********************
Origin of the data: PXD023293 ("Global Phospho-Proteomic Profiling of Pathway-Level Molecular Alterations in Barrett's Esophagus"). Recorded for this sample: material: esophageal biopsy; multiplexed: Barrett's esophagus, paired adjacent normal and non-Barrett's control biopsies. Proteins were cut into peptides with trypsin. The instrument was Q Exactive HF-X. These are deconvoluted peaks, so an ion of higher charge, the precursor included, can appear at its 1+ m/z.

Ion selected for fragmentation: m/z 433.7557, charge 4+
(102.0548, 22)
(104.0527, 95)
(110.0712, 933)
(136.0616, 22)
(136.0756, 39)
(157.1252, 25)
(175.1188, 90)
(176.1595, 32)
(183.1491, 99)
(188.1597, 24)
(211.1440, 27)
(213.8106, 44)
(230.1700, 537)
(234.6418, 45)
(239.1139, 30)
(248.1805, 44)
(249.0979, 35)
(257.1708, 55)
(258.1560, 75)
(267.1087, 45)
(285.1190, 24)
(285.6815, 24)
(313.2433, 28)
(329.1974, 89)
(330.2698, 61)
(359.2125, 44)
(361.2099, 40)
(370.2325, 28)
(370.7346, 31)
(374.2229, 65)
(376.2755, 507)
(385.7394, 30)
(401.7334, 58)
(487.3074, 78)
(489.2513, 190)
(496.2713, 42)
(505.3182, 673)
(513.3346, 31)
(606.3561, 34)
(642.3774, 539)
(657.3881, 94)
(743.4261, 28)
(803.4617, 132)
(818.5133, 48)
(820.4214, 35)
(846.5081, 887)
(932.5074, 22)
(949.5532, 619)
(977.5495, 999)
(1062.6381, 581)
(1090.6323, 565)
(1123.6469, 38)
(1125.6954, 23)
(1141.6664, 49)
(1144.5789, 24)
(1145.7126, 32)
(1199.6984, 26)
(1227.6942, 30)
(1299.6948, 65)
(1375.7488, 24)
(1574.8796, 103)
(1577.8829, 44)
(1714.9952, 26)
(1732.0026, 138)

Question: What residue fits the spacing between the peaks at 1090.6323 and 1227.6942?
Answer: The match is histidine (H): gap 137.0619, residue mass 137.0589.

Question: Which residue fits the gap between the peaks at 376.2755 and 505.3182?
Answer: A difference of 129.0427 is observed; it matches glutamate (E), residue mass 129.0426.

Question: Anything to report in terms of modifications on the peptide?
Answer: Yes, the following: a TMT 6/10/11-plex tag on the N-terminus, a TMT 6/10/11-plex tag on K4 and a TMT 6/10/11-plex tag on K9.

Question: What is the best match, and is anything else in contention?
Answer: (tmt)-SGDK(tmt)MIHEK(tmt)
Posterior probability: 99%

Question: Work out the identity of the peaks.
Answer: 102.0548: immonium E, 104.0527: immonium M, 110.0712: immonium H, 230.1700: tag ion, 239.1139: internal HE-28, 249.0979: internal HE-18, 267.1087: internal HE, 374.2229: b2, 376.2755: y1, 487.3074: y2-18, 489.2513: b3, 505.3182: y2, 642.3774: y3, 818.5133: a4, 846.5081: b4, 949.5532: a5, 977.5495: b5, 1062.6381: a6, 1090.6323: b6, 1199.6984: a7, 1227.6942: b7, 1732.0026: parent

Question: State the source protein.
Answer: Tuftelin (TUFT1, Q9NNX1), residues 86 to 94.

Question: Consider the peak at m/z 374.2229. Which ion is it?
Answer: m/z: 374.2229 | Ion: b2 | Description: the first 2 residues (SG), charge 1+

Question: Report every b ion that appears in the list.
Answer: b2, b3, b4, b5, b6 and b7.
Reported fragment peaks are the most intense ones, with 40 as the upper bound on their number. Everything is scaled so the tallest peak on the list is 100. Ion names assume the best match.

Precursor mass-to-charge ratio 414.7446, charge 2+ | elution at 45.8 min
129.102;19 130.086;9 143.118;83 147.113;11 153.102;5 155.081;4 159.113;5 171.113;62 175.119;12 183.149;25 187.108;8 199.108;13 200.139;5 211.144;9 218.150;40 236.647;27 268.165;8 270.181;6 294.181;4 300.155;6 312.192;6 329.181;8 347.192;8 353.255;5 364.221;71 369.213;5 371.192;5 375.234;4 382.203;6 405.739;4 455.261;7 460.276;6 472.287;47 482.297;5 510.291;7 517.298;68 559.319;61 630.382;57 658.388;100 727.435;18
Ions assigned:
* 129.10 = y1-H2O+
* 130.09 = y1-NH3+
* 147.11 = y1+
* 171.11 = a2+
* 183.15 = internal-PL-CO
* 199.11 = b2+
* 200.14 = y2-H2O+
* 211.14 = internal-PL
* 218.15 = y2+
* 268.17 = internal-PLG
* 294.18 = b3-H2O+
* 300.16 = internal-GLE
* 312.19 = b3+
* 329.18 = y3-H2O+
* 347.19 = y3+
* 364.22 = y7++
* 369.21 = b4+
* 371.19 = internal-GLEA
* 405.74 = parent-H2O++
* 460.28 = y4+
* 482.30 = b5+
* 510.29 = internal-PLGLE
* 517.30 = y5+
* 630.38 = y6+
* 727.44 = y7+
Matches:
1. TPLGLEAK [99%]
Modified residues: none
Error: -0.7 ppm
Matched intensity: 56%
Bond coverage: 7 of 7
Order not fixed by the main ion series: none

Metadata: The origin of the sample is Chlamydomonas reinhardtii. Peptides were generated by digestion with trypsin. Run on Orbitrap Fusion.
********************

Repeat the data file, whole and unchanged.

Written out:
Origin of the data: PXD023293 ("Global Phospho-Proteomic Profiling of Pathway-Level Molecular Alterations in Barrett's Esophagus"). Recorded for this sample: material: esophageal biopsy; multiplexed: Barrett's esophagus, paired adjacent normal and non-Barrett's control biopsies. Proteins were cut into peptides with trypsin. The instrument was Q Exactive HF-X. These are deconvoluted peaks, so an ion of higher charge, the precursor included, can appear at its 1+ m/z.

Ion selected for fragmentation: m/z 433.7557, charge 4+
(102.0548, 22)
(104.0527, 95)
(110.0712, 933)
(136.0616, 22)
(136.0756, 39)
(157.1252, 25)
(175.1188, 90)
(176.1595, 32)
(183.1491, 99)
(188.1597, 24)
(211.1440, 27)
(213.8106, 44)
(230.1700, 537)
(234.6418, 45)
(239.1139, 30)
(248.1805, 44)
(249.0979, 35)
(257.1708, 55)
(258.1560, 75)
(267.1087, 45)
(285.1190, 24)
(285.6815, 24)
(313.2433, 28)
(329.1974, 89)
(330.2698, 61)
(359.2125, 44)
(361.2099, 40)
(370.2325, 28)
(370.7346, 31)
(374.2229, 65)
(376.2755, 507)
(385.7394, 30)
(401.7334, 58)
(487.3074, 78)
(489.2513, 190)
(496.2713, 42)
(505.3182, 673)
(513.3346, 31)
(606.3561, 34)
(642.3774, 539)
(657.3881, 94)
(743.4261, 28)
(803.4617, 132)
(818.5133, 48)
(820.4214, 35)
(846.5081, 887)
(932.5074, 22)
(949.5532, 619)
(977.5495, 999)
(1062.6381, 581)
(1090.6323, 565)
(1123.6469, 38)
(1125.6954, 23)
(1141.6664, 49)
(1144.5789, 24)
(1145.7126, 32)
(1199.6984, 26)
(1227.6942, 30)
(1299.6948, 65)
(1375.7488, 24)
(1574.8796, 103)
(1577.8829, 44)
(1714.9952, 26)
(1732.0026, 138)

Question: What residue fits the spacing between the peaks at 1090.6323 and 1227.6942?
Answer: The match is histidine (H): gap 137.0619, residue mass 137.0589.

Question: Which residue fits the gap between the peaks at 376.2755 and 505.3182?
Answer: A difference of 129.0427 is observed; it matches glutamate (E), residue mass 129.0426.

Question: Anything to report in terms of modifications on the peptide?
Answer: Yes, the following: a TMT 6/10/11-plex tag on the N-terminus, a TMT 6/10/11-plex tag on K4 and a TMT 6/10/11-plex tag on K9.

Question: What is the best match, and is anything else in contention?
Answer: (tmt)-SGDK(tmt)MIHEK(tmt)
Posterior probability: 99%

Question: Work out the identity of the peaks.
Answer: 102.0548: immonium E, 104.0527: immonium M, 110.0712: immonium H, 230.1700: tag ion, 239.1139: internal HE-28, 249.0979: internal HE-18, 267.1087: internal HE, 374.2229: b2, 376.2755: y1, 487.3074: y2-18, 489.2513: b3, 505.3182: y2, 642.3774: y3, 818.5133: a4, 846.5081: b4, 949.5532: a5, 977.5495: b5, 1062.6381: a6, 1090.6323: b6, 1199.6984: a7, 1227.6942: b7, 1732.0026: parent

Question: State the source protein.
Answer: Tuftelin (TUFT1, Q9NNX1), residues 86 to 94.

Question: Consider the peak at m/z 374.2229. Which ion is it?
Answer: m/z: 374.2229 | Ion: b2 | Description: the first 2 residues (SG), charge 1+

Question: Report every b ion that appears in the list.
Answer: b2, b3, b4, b5, b6 and b7.
Reported fragment peaks are the most intense ones, with 40 as the upper bound on their number. Everything is scaled so the tallest peak on the list is 100. Ion names assume the best match.

Precursor mass-to-charge ratio 414.7446, charge 2+ | elution at 45.8 min
129.102;19 130.086;9 143.118;83 147.113;11 153.102;5 155.081;4 159.113;5 171.113;62 175.119;12 183.149;25 187.108;8 199.108;13 200.139;5 211.144;9 218.150;40 236.647;27 268.165;8 270.181;6 294.181;4 300.155;6 312.192;6 329.181;8 347.192;8 353.255;5 364.221;71 369.213;5 371.192;5 375.234;4 382.203;6 405.739;4 455.261;7 460.276;6 472.287;47 482.297;5 510.291;7 517.298;68 559.319;61 630.382;57 658.388;100 727.435;18
Ions assigned:
* 129.10 = y1-H2O+
* 130.09 = y1-NH3+
* 147.11 = y1+
* 171.11 = a2+
* 183.15 = internal-PL-CO
* 199.11 = b2+
* 200.14 = y2-H2O+
* 211.14 = internal-PL
* 218.15 = y2+
* 268.17 = internal-PLG
* 294.18 = b3-H2O+
* 300.16 = internal-GLE
* 312.19 = b3+
* 329.18 = y3-H2O+
* 347.19 = y3+
* 364.22 = y7++
* 369.21 = b4+
* 371.19 = internal-GLEA
* 405.74 = parent-H2O++
* 460.28 = y4+
* 482.30 = b5+
* 510.29 = internal-PLGLE
* 517.30 = y5+
* 630.38 = y6+
* 727.44 = y7+
Matches:
1. TPLGLEAK [99%]
Modified residues: none
Error: -0.7 ppm
Matched intensity: 56%
Bond coverage: 7 of 7
Order not fixed by the main ion series: none

Metadata: The origin of the sample is Chlamydomonas reinhardtii. Peptides were generated by digestion with trypsin. Run on Orbitrap Fusion.